FINDING ISVARA 2016 FAVORITE: Just Practice
This week on Finding Isvara, we're digging through our 2016 blog entries and reposting reader favorites. Thank you for showing us your love and support. Wishing you all the best in 2017!
Originally posted on August 4, 2016
I remember when I was learning the Primary Series, I would read books and look at videos, trying to replicate what I read and saw--sometimes not fully understanding what I was doing or why. I wanted to master the postures. I didn’t want to touch my toes. No, I wanted to place my hands on the floor. My practice was pretty much posture-oriented. I wanted to do the asanas, all of them! I was under the impression that the better I was at the poses, the better yogi I would be.
It doesn’t matter how many times you reread the instructions or look at the videos. The postures will come when they come. They will come when you are truly ready, not necessarily when you think you are ready. This is hard to accept.
The postures are more than a physical feat. At first, they build up your ego, making you believe you can do it all...until you realize that you cannot, and you must take it one step at a time. Even when you believe you have figured out a posture, it doesn’t mean you will be able to do it every day. All you can do is show up, practice and put your forth your best effort.
The Bhagavad Gita speaks of renouncing the fruits of your action, or the results of your work. So how are you to do that? At times, this seems conflicting to me because everything we do produces a result. Not only that, I want results--in my asana practice as well as my life in general. There are many things I want to do, places I want to visit, books I want to read, postures I want to learn, goals I want to achieve. So how do I give up the results of my work?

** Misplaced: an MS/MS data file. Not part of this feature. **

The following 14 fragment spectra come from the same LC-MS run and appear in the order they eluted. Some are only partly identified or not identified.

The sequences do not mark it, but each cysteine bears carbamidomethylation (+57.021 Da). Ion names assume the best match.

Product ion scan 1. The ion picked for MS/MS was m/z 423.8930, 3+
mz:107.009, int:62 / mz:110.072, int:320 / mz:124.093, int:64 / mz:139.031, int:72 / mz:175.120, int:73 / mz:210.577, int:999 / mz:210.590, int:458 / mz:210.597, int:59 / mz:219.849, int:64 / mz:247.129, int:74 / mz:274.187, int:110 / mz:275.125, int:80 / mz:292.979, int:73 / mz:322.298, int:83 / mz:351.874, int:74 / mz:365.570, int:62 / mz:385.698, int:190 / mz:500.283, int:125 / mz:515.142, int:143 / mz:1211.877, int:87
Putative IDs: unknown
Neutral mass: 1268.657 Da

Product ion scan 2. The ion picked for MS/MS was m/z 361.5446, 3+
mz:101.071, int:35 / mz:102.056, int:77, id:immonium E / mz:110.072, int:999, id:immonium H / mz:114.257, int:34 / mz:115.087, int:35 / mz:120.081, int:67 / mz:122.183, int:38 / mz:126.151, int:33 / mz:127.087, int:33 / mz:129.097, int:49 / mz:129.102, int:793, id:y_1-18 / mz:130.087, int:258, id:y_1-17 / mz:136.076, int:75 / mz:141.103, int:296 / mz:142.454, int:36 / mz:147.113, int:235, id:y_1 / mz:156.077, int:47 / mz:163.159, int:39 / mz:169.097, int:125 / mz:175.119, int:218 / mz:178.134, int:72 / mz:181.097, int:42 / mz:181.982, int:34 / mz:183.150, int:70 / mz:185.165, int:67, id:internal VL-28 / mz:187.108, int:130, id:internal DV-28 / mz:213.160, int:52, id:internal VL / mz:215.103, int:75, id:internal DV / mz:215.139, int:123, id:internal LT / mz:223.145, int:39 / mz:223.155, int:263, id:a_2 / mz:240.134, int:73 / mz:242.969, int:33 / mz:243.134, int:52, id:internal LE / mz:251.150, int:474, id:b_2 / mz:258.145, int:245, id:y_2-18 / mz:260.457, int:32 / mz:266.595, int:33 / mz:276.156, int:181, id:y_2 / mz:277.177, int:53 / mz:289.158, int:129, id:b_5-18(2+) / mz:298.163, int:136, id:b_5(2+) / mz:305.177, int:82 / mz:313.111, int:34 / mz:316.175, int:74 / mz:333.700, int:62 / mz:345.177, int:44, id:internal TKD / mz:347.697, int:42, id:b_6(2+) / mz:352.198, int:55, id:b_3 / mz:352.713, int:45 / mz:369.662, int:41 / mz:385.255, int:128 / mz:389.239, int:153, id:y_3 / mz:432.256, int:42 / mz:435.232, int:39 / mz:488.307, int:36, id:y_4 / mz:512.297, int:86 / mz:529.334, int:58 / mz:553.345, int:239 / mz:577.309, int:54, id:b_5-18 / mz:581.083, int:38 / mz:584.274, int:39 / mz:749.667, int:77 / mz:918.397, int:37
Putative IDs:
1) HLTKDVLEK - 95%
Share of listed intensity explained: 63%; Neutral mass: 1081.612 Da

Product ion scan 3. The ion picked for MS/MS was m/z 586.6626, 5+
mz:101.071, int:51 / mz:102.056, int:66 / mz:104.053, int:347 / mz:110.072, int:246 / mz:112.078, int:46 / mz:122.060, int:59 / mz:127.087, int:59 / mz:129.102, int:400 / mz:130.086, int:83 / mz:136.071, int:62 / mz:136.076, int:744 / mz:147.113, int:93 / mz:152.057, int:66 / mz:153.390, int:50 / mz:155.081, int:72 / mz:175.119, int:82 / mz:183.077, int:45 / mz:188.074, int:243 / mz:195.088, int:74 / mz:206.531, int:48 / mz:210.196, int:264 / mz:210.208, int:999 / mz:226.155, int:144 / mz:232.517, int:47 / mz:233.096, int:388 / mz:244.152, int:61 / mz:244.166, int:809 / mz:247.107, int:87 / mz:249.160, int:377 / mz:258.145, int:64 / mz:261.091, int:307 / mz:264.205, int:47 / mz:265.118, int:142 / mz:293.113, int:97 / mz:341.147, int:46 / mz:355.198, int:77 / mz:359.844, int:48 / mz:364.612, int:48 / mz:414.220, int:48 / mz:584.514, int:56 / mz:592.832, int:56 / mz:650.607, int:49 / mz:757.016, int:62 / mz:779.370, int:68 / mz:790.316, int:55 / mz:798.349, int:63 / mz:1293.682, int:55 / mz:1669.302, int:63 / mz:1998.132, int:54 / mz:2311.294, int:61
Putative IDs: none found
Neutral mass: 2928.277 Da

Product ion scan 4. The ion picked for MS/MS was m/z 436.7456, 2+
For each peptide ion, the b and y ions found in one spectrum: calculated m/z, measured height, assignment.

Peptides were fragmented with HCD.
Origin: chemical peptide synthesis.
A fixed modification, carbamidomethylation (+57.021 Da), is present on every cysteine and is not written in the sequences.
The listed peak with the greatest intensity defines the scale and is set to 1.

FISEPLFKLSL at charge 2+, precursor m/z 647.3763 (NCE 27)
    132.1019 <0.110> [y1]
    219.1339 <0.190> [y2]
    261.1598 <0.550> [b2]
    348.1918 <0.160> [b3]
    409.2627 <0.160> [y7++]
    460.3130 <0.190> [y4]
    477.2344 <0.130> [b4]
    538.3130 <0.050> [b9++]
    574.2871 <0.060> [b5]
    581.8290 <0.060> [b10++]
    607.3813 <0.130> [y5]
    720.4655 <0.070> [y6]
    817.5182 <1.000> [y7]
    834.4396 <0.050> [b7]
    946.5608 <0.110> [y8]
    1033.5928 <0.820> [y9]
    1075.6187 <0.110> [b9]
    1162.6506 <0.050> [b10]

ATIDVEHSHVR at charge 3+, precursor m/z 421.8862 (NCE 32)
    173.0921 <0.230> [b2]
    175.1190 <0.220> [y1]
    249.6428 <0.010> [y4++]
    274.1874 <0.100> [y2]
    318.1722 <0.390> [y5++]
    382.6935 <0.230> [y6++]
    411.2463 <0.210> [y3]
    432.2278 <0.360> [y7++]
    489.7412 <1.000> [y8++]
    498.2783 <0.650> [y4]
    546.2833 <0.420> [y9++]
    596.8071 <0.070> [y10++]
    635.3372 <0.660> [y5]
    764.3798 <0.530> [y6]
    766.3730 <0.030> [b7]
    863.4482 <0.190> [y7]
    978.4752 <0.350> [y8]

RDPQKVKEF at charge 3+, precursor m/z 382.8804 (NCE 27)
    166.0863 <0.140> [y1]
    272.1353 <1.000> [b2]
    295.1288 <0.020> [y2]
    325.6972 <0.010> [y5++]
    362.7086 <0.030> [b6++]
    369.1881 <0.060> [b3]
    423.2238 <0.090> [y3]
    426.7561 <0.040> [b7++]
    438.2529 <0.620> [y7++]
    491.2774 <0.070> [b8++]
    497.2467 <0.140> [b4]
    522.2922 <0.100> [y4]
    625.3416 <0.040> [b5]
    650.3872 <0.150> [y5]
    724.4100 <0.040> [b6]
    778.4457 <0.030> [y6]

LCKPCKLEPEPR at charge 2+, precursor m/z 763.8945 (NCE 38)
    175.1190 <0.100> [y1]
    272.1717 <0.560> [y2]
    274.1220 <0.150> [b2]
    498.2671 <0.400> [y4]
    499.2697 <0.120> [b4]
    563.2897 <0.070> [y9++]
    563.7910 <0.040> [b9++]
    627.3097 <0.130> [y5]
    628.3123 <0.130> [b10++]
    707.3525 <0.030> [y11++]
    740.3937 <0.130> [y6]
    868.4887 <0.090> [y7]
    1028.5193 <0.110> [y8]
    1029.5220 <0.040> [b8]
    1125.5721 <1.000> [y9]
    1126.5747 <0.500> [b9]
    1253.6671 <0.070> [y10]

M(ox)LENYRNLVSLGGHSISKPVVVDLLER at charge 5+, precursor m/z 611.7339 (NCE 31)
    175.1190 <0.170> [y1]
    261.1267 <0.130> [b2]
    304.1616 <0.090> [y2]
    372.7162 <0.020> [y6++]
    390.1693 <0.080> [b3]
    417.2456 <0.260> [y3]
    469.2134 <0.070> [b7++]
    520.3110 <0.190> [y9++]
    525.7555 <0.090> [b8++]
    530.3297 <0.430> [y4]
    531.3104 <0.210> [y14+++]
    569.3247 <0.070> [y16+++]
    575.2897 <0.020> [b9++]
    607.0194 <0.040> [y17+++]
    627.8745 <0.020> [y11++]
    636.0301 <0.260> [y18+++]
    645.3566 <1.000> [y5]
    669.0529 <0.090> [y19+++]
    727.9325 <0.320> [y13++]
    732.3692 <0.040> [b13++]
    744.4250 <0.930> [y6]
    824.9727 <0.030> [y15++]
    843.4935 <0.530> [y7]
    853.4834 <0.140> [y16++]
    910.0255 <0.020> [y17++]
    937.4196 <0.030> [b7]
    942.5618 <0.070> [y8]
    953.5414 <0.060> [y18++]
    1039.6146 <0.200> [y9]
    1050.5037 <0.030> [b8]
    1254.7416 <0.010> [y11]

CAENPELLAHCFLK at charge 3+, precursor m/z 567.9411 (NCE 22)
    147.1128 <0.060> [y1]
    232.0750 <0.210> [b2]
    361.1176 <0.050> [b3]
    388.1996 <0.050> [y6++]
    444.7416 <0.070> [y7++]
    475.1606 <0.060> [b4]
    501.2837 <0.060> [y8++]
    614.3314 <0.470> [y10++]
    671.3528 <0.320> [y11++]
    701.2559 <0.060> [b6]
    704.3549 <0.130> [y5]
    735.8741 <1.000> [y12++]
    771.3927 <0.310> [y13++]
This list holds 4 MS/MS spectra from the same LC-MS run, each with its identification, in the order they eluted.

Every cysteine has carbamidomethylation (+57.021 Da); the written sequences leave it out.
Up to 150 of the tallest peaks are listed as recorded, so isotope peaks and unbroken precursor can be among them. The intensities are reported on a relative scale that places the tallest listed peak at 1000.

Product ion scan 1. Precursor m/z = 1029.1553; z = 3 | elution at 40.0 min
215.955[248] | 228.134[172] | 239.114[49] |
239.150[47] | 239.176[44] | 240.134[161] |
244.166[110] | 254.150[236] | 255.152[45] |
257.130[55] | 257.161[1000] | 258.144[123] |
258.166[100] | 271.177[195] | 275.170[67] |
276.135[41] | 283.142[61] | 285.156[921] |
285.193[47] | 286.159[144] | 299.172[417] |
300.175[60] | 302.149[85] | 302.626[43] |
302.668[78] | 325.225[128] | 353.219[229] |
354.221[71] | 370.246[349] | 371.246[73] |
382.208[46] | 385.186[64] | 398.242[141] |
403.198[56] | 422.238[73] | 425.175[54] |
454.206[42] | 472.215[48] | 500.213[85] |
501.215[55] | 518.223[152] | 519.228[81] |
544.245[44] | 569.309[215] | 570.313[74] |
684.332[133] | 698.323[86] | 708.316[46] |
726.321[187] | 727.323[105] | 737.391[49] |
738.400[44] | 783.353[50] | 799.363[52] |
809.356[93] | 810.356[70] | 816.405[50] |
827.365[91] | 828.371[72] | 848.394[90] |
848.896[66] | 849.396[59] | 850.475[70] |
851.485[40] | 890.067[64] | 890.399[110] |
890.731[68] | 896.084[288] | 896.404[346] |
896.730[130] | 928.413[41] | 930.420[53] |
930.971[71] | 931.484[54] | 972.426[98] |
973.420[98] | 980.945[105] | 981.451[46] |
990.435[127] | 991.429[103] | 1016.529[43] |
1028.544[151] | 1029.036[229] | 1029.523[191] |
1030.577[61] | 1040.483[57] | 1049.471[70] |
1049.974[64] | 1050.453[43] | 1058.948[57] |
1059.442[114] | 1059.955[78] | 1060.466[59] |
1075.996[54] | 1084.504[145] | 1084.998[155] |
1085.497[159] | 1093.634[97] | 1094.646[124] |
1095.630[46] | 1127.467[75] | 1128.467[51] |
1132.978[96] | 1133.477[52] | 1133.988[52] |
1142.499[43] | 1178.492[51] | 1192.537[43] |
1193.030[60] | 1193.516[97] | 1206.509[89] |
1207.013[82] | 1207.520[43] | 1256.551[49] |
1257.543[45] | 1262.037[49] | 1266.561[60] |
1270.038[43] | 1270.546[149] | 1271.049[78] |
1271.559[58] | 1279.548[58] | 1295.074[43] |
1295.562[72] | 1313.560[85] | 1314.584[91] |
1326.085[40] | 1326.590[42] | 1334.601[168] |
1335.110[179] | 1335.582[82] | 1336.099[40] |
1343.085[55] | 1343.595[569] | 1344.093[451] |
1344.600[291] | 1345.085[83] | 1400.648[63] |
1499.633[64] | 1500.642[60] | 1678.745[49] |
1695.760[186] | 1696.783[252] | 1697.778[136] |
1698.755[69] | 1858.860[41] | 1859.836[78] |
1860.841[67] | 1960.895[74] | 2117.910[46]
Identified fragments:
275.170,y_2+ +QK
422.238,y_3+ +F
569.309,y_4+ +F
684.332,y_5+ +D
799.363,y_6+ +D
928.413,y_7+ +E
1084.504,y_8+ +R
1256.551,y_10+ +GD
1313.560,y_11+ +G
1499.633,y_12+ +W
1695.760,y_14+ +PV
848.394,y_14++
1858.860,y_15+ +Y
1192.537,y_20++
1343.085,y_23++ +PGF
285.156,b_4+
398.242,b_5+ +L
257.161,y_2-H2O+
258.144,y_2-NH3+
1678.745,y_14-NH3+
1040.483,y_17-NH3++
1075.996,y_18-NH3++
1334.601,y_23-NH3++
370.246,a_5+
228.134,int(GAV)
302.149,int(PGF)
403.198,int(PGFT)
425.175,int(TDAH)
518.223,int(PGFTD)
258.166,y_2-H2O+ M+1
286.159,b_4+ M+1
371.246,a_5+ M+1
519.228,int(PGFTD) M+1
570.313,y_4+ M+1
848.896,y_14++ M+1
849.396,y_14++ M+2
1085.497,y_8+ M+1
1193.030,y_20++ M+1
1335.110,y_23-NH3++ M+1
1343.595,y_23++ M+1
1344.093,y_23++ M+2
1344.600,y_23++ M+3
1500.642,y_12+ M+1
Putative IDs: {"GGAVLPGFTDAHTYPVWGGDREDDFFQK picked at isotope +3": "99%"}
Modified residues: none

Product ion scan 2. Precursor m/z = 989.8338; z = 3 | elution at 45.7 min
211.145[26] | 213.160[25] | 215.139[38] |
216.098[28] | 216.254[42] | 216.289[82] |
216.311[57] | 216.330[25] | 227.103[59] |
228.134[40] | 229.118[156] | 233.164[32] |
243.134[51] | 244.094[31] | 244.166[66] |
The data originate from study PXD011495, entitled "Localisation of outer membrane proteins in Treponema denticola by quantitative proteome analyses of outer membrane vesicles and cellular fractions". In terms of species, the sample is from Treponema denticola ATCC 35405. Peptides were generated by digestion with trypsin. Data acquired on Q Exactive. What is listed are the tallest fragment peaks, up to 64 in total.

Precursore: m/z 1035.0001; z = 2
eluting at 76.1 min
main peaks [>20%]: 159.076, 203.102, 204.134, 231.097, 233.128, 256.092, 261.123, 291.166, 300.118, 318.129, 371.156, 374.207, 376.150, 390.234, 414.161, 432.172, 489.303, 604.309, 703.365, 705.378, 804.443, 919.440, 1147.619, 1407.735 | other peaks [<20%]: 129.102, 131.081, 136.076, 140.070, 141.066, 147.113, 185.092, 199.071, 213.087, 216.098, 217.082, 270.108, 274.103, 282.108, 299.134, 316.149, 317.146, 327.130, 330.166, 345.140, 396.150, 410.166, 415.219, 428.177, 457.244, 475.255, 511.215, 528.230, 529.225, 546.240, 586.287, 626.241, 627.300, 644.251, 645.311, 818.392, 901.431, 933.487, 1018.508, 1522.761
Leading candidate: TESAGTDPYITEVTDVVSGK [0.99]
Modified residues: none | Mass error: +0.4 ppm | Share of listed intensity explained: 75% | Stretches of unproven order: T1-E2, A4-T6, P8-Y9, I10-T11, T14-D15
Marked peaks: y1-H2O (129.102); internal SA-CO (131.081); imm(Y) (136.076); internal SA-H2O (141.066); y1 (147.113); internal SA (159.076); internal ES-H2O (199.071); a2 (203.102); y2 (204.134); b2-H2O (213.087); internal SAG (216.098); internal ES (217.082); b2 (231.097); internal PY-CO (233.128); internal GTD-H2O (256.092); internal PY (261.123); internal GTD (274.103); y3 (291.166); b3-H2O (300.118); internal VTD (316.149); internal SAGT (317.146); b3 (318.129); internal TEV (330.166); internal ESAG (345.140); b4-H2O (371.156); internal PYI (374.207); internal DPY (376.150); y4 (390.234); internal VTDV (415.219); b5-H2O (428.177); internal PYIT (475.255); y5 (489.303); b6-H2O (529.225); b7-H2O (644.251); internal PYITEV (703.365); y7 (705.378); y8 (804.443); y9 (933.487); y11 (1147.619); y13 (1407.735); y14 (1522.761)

"Thy human right is for activity only, never for the resultant fruit of actions. Do not consider thyself the creator of the fruits of thy activities; neither allow thyself attachment to inactivity." -Paramhansa Yogananda
One explanation I found that is quite easy to grasp is that if your ego is satisfied by your actions, then you have not renounced the fruits of your action. For example, if you see someone has dropped $50 on the street, what do you do? According to ancient yoga texts, you should tell the person they dropped it or pick it up and give it to them. If you are expecting a thank you or you want your good deed to be noticed, then you have missed the point. Even if the person doesn’t say thank you, you should be satisfied that you did the correct thing by giving it back. You renounced the fruit of your action. Usually what happens is when your heart and intentions are in the right place, your good deeds will be recognized. But expecting recognition means you are not acting out of goodness. Again, hard to accept. We like to be acknowledged when we do a good deed.
But doing something only to be recognized means that once you’ve been acknowledged, you have achieved your goal. Where is the motivation to continue? Do good out of goodness, not because you want to be rewarded for what you did. So here’s a question: if you knew no one would notice, would you still give the money back?
Going back to my asana practice, the postures must serve a deeper purpose than satisfying my ego. It is said that the postures should destroy the ego, revealing over time the true self. Even if I am unable to perform all of the asanas, that doesn’t mean I stop practicing. On the contrary, I continue to practice every day.
Lots of love,